I said farewell to Paul, then Keiko took me to the ferry terminal, losing her way, of course. I asked her if her father (one of the top Okinawan musicians of all time) liked Champloose's music. She told me that he hadn't at first, but it had grown on him. She said that musicians who start with an Okinawa background can create successful musical hybrids, but those from outside the islands, such as Ryukyu Underground, or a pair of Ainu who we'd heard on another of my CDs, sounded fake or disjunct. Keiko had often put down Hirayasu Takashi's voice, but he really had the feel for the music, she conceded.
We ate soba at the ferry terminal, both of us tired and not talking much. She'd gotten a lot of sun this week, and I'd begun to notice that she'd been wearing more makeup on stage in order to hide it. We said a quick goodbye, and off she went.
I took a shuttle about two hundred meters to the ship. Most of the passengers were college students on spring break. The two drunkest shared my room, naturally. Later the snores of at least three of them made a riotous symphony. I stood out on deck, watching Naha recede. A plane took off directly over us. The winds crushed me against the rail and when we cleared port, I went in. As I wrote in my journal, an old man gave me two cans of beer then walked off without expecting any conversation in return. Almost everyone on board was drinking, and could barely walk on the violently pitching ship. I imagined what their stomachs were doing. As it was, the ship had already reeked of vomit when we boarded, and one room near mine was suspiciously sealed shut. Back in my room, a single guy watched TV with everyone else slept. A noisy show blared six feet from my head. Unable to sleep due to this, I lay there fuming, until a half-hour later I noticed that he'd gone to sleep without switching it off. I decided that if the ship's rolling got so bad that I had to vomit, I knew along which trajectory it would fly. I scolded another guy for smoking. When I'm tired...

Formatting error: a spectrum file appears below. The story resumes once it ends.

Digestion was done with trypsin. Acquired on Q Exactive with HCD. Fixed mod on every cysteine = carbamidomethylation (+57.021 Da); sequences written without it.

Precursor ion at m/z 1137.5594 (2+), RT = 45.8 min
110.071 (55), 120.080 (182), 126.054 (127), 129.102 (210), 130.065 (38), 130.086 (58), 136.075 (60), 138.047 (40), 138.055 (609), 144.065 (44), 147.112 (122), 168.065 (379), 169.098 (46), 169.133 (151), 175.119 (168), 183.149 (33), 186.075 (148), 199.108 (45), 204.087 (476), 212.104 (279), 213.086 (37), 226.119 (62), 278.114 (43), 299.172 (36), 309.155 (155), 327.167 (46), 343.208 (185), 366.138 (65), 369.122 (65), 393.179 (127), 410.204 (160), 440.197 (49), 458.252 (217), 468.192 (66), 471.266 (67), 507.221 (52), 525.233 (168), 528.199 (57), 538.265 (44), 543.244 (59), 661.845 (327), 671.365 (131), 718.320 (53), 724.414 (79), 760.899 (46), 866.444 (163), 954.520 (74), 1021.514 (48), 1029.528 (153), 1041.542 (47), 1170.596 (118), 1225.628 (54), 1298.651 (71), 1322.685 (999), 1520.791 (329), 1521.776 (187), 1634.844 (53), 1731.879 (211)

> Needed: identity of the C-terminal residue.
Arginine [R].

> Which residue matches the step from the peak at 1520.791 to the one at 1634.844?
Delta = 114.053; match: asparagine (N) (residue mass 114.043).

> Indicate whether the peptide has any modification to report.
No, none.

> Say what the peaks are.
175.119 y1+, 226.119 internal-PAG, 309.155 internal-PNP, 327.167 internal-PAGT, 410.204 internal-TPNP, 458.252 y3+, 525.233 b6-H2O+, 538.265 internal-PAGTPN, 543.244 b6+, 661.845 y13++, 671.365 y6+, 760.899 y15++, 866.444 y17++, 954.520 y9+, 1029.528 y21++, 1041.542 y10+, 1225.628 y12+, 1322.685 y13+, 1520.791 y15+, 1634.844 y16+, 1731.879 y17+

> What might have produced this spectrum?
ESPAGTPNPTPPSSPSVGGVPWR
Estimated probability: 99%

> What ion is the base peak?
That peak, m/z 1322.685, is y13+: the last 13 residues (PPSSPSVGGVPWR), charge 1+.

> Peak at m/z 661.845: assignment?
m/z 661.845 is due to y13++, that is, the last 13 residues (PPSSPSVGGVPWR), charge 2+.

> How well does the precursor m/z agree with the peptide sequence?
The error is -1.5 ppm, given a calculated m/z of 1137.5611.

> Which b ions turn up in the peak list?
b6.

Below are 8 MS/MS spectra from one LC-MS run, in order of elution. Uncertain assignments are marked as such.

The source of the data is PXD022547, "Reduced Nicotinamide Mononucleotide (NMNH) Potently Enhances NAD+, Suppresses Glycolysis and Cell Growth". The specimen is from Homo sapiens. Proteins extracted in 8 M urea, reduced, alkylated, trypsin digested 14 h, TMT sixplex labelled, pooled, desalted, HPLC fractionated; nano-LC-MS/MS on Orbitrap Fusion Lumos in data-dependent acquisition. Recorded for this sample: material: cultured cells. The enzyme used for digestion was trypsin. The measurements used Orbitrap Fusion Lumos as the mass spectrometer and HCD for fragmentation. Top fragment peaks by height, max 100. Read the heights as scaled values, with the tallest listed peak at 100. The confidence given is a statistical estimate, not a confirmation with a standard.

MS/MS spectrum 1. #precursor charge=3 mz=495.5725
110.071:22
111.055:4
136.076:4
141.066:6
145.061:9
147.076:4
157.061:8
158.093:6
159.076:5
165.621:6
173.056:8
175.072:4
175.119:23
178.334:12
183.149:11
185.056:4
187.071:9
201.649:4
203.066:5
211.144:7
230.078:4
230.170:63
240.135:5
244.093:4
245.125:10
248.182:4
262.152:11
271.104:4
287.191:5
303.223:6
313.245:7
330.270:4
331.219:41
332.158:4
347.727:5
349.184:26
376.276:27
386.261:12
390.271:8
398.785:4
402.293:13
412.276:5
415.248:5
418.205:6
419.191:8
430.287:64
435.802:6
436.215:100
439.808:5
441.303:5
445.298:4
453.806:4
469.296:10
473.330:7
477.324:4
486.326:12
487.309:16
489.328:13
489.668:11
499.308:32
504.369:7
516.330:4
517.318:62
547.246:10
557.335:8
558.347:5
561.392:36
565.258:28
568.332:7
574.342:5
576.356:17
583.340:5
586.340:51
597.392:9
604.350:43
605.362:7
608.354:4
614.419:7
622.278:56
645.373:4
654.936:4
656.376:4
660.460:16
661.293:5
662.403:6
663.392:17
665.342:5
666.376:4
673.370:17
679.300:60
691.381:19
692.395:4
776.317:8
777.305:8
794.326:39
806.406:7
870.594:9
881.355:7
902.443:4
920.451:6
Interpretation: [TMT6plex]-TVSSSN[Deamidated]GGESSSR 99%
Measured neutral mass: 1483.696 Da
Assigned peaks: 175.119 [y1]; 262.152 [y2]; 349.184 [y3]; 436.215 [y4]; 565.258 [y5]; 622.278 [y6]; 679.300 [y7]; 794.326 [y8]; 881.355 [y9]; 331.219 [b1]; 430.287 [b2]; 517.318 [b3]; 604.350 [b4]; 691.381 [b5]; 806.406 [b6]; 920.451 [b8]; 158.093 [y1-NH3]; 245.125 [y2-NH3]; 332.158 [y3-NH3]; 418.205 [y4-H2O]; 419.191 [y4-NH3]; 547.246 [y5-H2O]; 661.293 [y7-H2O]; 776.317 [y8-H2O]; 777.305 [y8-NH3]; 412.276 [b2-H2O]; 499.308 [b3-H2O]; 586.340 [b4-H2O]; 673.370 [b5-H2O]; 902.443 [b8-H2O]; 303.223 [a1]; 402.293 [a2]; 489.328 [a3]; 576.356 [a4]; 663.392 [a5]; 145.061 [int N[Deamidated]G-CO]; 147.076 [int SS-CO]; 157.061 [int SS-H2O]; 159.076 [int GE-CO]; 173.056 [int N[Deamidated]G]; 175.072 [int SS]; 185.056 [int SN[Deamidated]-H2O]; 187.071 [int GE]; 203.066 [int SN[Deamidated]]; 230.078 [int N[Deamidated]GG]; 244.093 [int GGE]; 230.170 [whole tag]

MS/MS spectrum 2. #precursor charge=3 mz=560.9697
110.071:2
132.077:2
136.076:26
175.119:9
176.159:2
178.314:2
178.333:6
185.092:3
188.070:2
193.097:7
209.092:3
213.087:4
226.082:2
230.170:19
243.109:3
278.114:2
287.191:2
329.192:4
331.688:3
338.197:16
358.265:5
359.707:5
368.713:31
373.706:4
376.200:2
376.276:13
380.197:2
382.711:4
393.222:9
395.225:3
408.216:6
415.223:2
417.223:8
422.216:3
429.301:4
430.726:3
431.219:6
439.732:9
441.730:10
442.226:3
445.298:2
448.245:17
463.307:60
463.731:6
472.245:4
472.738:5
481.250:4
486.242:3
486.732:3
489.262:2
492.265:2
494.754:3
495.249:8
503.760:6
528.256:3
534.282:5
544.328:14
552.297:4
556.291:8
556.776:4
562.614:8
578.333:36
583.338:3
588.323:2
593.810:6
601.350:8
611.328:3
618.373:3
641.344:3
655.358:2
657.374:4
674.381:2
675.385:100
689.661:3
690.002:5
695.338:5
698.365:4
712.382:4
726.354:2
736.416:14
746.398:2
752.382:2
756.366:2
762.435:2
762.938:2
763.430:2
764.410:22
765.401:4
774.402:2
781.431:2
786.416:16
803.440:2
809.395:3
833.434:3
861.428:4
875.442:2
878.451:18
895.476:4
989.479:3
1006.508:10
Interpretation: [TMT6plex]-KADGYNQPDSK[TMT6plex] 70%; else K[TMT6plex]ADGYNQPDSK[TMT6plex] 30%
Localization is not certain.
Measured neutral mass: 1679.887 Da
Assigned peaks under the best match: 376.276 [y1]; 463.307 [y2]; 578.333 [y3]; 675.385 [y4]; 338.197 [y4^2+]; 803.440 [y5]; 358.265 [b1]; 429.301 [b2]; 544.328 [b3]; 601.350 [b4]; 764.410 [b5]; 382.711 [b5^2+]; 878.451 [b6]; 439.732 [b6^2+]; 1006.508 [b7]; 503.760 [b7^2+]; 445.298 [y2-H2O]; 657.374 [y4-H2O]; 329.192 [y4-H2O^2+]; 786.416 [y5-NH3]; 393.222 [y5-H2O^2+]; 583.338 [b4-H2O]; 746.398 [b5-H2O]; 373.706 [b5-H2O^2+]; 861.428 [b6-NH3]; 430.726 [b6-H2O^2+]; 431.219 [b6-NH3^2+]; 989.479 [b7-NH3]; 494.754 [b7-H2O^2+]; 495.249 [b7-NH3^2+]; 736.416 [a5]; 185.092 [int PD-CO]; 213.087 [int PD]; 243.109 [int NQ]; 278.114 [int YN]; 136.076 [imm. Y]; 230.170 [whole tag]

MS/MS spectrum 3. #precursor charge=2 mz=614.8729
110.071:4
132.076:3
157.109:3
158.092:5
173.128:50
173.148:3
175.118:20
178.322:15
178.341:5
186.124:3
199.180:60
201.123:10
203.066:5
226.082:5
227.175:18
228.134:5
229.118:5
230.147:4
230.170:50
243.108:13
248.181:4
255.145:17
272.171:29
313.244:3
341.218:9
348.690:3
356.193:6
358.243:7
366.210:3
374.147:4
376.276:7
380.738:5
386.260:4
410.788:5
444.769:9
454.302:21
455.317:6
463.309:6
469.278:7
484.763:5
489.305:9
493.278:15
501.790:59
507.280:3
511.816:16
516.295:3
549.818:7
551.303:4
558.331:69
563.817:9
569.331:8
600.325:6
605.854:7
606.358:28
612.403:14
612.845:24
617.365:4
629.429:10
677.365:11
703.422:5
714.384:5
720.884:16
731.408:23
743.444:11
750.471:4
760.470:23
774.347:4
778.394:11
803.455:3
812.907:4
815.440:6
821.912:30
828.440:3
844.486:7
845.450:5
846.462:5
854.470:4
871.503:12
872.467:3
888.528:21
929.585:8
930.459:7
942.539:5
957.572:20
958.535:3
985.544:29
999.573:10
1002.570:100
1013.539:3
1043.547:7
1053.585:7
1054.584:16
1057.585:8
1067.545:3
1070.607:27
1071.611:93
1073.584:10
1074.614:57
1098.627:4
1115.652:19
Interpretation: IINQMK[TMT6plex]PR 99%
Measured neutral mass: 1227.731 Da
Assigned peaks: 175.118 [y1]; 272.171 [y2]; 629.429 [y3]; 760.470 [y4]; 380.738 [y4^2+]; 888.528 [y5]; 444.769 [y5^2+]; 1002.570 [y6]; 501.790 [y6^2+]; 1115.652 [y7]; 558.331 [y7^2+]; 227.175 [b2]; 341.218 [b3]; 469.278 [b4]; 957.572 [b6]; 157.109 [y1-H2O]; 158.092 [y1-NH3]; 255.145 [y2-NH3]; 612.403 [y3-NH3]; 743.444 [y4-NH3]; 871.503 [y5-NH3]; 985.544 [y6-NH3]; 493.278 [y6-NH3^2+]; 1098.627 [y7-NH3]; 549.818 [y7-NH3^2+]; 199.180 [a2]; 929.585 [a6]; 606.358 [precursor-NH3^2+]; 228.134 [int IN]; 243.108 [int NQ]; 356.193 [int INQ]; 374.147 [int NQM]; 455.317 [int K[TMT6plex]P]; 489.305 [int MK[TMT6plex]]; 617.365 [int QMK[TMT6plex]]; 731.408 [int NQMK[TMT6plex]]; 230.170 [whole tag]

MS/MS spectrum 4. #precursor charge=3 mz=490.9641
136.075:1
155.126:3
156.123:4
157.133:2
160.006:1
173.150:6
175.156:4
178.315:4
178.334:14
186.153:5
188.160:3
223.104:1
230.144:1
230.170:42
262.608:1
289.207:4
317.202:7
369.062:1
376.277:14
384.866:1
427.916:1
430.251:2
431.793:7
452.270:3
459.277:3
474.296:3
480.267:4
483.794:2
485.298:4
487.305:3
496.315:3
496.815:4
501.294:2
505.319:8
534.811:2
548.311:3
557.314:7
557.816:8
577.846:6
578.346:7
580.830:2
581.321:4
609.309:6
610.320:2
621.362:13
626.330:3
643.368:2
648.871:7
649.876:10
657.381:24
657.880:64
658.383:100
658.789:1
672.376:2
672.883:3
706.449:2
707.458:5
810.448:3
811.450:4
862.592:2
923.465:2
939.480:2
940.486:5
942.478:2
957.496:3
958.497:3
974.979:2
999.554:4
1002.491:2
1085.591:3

Not like I could sleep anyway. Before going to bed, I went back on deck to stare into the piching darkness. I thought I saw another plane taking off, but it was the light of another boat out on the horizon, rising high in the air, then down below the rail. We must've looked the same to him. Lying in my bunk was less nauseating than siting up. But here too, all was in motion. It it been a simple side to side, it would've been like lying in a hammock. But we seemed to be moving in all direction, at irregular intervals. Sometimes we'd be teetering at a precarious angle, other times we'd smack into a trough. I could hear the captain working the engines, accelerating and decelerating us through the angry water. Twice I was slammed into the wall. Somewhere off, I heard the sound of someone puking. Somehow though, I found sleep.
On the turntable: Natalie Merchant, "The House Carpenter's Daughter"